With commuting by bike being promoted when we get back to the “new normal”, will you be planning to cycle to work.  Now, this is a bit of a long read, but remember, if you are looking to buy a bike to commute on, even at the cheaper end of the range, it is not a small investment.


I braved the roads of London and home counties on and off for 25 years with an average daily round trip of 30 miles and on a long trip, 50 miles and for most parts enjoyed it.  I even did a small stint (six weeks) as a cycle courier. I did so through glorious summer evenings and soggy winter nights, so yes, I’m a bit of a commuting expert.

Your cycle commute should be enjoyable.  There are the obvious benefits of improving fitness and saving money (once you have the expense of the bike out of the way). One of the other aspects is, you get to explore places that you probably never really take any notice of.  Also, if you have had a tense day at work, you can pedal it out on the way home.

Up until commuting by bike, I had never seen Downing Street or visited Trafalgar Square.  I would get to cycle round Regents and Hyde Park.  Also, it is not a given that you have to travel on the road. One of my commutes was 13 mile of which only 2 were on road, the remaining 10 miles were through woods and bridal ways. Took a bit of exploring and wrong turns for the first week but still a great experience.


If you haven’t got a bike and are about to invest in one, my best advice is to spend a bit more than you probably think you need to.  As a general guide anything under £300 will be heavy, the components not very good quality and won’t really be that much fun to ride.  £400 upwards will be a decent starter price, and anything around £1000 upwards will be lightweight, durable and last a good while.

Have a check of Bikeradar for recommendations; they have loads of reviews across a range of bike types and in handy budget ranges.

When working out what you want to spend, consider your safety as well.  Budget for a crash hat, decent lights, a tool kit and a waterproof jacket.  Most of the lights now are super bright and can be charged from a USB port.

If you are mainly riding on roads, then the new trend of gravel bikes are a great choice.  Most of them come with mounts for mudguards and racks, so ideal for packing stuff for work.  They are designed with bigger tyres so they offer more comfort and are ideal to ride on bridle ways or explore local woods. 

In fact my gravel bike (I sold the green beauty to buy the Trek) is probably one of the best bike purchases I have made as it crosses over well between trail and road riding.  The mountain bike I had was great but I just didn’t enjoy riding it on the road and in all honesty, the trails I rode didn’t warrant a bike with suspension.   My Trek on the other hand rides almost as nicely as my full on racer on the road and whips along the trails in the woods really well.  And it is a great all weather bike, a set of mudguards and a decent waterproof jacket, and I happily peddle in any conditions!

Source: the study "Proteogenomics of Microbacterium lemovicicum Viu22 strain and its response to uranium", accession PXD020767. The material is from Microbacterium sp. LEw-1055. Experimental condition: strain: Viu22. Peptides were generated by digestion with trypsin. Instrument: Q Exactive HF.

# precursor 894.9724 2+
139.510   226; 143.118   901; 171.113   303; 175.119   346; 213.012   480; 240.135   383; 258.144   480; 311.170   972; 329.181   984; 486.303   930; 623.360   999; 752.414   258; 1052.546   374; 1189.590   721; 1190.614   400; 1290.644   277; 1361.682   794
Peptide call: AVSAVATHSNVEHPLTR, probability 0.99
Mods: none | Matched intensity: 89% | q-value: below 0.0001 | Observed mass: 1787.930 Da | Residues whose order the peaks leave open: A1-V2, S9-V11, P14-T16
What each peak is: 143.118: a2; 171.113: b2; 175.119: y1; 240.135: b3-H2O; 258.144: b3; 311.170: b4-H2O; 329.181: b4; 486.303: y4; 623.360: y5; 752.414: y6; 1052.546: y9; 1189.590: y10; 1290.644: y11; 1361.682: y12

Bicycles from Cycle Heaven of York, North Yorkshire

My other all time favourite commuting bike was a Condor Pista single speed fixed wheel.  With a fixed wheel bike, you cannot coast, you pedal continuously until you stop.  It takes a few rides to get used to it, but when you do, they are lovely to ride.

Riding up hills is a blast as the momentum of the turning wheel propels you along.  I only ever struggled on steeper climbs of say 15-18%. In fact I then rode this regularly on weekend rides and would prefer it over the racer.  The other thing to consider, with only one gear there is very little to go wrong so very easy to maintain and keeps the cost down.

When buying, always look to your local bike shop. Online purchases can be good value, BUT, you will still need to do a little bit of set up yourself and unless you know what you are buying and you do not get the option to see that the bike fits.

My personal experience is, that the shop staff do care about what they are selling and will offer advice on your purchase. Their experience can help you make a better choice of the bike you need.  And don’t feel shy about asking for a bit of a discount, if they won’t discount the bike, at least ask for them to include some of the essentials, such as light’s, bottle cages or maybe a crash hat.  And maybe surprisingly, if you are spending a largish amount, say above £1,000, the bike may not come with pedals.


One of the options being actively promoted is the cycle to work scheme.  I have bought a few bikes through this method and it can be attractive.  You will get the greatest level of saving if any of your salary falls into the 40% tax bracket, there are a few things to look out for though.  In entering into the scheme, you are in effect leasing the bike.  At the end of the lease you have 2 options and with both you have to pay a fee, (see link for explanation)